The great amount of attention given to issues such as fake news reflects a larger problem - the collapse of public discourse. We lack a common platform as well as understanding of what constitutes meaningful public discussion, making the public itself rest on shaky ground. 
Our current predicament is often framed as a function of the neoliberal age as increasingly we are individuated; loneliness is up while the emotional connections underpinning collectivist politics is down. Facilitating our increasing isolation from each other is rapid technological advancement. The amorality of technology demands that instruments both reflect and further the user’s values – this is embodied by the rise of the so-called bubble filter and its creation by neoliberal subjects such as Amazon or Facebook. 
The bubble filter is the effect created from tools used by most major websites and social media platforms to personalise the cyber experience insofar as advertisements and suggested links are concerned. The effect is demonstrated by users finding recommended resources and google results tailored to their previous activity. 
The barrage of personalised advertisements reflects capitalism’s tightening of the noose around the internet’s emancipatory potential; in a space where all information should be accessible, resources not deemed to match a user’s profile or previous activity are placed at the back of the proverbial line. The bubble filter both explains and creates a climate conducive to the rise of fake news. For the user, fake news is deemed trustworthy as it is compatible with narratives and information previously presented to them within their insular online experience. 
In showing us products or services that logarithmically match our listed preferences in terms of consumption as well as ideology, bubble filters sift through ideas that are determined to be incompatible with our desires or worldviews. In doing so, not only do bubble filters adhere to the neoliberal dictates of customer satisfaction but conveniently provide an informational escape from the contradictions of modern, capitalist life - Amazon tells us what to buy, Facebook tells us who to friend. Without exposure to competing ideas and values, neoliberal denizens lack a platform for debate while remaining in the shelters of their own personalised intellectual comfort zones. 
The bubble filter is the logical extension of capitalism’s shaping of the internet. Just as capital has created zones of comfort for consumption reflected by malls or urban policies that relocate the homeless, the unpleasant or discomforting is made absent from the daily experience online as well. Accordingly, just as homeless people (as opposed to homelessness) have become conceived of as a solvable problem, so to have narratives that differ from our own understandings of the world. Material that is not personally tailored for us is pushed to the peripheries.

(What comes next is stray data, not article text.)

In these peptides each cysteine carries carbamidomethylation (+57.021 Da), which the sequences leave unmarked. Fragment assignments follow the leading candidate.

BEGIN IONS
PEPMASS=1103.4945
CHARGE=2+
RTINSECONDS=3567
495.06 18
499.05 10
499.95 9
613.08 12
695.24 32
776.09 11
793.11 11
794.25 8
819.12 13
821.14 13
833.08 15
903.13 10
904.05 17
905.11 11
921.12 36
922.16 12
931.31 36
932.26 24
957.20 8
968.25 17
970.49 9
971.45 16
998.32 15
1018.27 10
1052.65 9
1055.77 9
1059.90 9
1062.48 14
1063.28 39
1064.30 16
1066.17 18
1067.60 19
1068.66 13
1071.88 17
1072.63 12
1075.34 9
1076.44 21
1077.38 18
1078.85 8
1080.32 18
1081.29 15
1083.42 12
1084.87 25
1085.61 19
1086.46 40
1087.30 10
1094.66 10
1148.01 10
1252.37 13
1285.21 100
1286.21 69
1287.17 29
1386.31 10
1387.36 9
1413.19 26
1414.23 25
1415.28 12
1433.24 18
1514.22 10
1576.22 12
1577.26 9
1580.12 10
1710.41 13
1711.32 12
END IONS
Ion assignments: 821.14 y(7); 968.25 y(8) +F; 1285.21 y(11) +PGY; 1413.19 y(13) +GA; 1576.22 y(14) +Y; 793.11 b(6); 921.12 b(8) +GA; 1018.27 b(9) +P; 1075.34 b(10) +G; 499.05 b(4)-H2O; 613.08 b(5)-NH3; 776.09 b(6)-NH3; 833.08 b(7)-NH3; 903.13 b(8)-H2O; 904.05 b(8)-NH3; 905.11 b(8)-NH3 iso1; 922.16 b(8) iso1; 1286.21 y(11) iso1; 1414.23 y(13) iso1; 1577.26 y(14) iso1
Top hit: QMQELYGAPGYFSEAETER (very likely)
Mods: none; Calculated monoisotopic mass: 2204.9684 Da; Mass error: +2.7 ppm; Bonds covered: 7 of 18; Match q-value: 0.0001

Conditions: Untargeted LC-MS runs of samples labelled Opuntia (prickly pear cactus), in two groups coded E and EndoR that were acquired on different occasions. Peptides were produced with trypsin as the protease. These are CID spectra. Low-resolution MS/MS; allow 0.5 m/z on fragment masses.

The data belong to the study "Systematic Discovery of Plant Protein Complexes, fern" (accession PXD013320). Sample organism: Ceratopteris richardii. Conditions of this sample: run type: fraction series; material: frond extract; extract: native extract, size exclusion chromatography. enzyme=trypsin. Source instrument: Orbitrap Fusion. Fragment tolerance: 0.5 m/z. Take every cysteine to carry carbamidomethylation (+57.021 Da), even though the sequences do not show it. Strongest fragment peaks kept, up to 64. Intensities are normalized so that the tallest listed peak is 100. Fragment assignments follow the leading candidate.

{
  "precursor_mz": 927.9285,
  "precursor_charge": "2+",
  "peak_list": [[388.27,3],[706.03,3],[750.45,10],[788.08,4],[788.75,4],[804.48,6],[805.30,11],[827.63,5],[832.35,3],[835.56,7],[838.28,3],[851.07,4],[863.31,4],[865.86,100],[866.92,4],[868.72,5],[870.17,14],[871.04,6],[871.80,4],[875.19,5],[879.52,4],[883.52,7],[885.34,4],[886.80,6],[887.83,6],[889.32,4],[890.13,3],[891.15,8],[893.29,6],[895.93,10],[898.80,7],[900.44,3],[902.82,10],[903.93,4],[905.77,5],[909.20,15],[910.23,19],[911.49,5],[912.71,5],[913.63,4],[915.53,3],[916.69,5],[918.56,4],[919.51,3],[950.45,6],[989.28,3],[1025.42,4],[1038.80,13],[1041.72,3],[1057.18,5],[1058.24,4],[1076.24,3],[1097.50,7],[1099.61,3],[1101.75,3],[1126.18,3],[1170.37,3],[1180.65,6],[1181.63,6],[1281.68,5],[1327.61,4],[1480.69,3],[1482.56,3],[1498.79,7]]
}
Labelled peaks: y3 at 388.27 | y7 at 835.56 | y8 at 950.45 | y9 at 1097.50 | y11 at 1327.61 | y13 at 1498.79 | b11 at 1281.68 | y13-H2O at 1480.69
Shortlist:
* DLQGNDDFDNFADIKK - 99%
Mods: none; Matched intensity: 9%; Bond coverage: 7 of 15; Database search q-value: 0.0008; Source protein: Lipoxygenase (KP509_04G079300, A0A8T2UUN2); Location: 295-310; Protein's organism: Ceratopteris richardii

The bubble filter demonstrates the internet as shifting from a tool of global connectivity to individual disconnect; personal opinion becomes fossilised while public discourse withers away. Without meaningful public discourse, the internet simply exposes us to competing opinions only insofar as (often anonymous) trolls are concerned. This is dangerous. With little to no space for productive debate, ideological conflicts are carried out institutionally as evinced by the onslaught of fake news accusations that characterised the final American presidential debate. 
As a product of the neoliberal project, the bubble filter caters to our perceived demands for constant personalised stimulation as well as the commodification of the digital experience. We find ourselves further removed from our neighbours who occupy distant ideological worlds; we do not understand each other as we increasingly lack basic exposure to each other. When we live in bubbles, we forget how to engage and disagree in a civil manner. 
This situation has the potential to normalise extreme polarity and reactionary populism as well as for ideological conflicts to increasingly be articulated in the streets. Left without public fora to negotiate competing worldviews and engage with each other, we should not be surprised if ideological conflicts escalate physically and violently.

***Please note this piece was originally featured by Daily Maverick and is coauthored with Francesco Fanti Rovetta